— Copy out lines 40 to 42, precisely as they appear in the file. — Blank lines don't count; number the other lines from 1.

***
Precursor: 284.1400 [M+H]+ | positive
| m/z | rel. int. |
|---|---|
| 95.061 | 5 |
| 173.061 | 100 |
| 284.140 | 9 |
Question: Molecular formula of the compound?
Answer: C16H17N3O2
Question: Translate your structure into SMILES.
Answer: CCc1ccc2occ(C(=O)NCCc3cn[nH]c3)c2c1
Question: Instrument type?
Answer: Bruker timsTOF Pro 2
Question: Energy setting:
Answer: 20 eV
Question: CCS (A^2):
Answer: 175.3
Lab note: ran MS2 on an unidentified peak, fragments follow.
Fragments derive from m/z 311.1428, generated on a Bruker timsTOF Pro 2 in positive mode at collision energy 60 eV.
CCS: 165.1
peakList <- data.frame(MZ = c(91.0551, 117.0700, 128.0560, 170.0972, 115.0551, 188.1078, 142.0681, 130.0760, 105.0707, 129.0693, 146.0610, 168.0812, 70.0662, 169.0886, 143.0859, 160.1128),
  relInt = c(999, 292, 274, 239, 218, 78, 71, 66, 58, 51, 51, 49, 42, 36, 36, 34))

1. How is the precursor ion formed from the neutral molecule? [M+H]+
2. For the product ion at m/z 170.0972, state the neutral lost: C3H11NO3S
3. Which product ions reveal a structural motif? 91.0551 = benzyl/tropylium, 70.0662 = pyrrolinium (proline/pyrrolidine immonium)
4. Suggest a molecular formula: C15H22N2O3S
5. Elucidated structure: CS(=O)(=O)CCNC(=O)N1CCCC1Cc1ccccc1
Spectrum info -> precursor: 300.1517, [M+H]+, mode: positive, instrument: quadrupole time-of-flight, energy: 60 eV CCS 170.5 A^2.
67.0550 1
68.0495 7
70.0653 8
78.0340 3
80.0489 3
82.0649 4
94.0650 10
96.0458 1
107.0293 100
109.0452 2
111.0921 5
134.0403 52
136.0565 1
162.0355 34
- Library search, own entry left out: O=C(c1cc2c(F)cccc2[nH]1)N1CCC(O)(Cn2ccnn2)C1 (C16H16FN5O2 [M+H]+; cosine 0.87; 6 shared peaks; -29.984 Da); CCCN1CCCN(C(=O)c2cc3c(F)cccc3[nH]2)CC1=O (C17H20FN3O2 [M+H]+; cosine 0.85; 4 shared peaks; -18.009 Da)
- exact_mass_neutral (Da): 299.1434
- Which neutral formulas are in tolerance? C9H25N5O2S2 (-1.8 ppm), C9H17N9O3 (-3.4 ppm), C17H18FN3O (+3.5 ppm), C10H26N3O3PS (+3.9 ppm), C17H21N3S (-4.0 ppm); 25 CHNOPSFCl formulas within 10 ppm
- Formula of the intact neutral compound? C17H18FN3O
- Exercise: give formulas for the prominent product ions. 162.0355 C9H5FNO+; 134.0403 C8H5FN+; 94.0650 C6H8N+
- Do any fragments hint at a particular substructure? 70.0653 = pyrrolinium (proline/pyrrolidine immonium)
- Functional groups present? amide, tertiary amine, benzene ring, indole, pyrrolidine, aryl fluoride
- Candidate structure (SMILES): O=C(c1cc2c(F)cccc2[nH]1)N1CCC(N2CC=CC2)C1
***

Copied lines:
136.0565 1
162.0355 34
- Library search, own entry left out: O=C(c1cc2c(F)cccc2[nH]1)N1CCC(O)(Cn2ccnn2)C1 (C16H16FN5O2 [M+H]+; cosine 0.87; 6 shared peaks; -29.984 Da); CCCN1CCCN(C(=O)c2cc3c(F)cccc3[nH]2)CC1=O (C17H20FN3O2 [M+H]+; cosine 0.85; 4 shared peaks; -18.009 Da)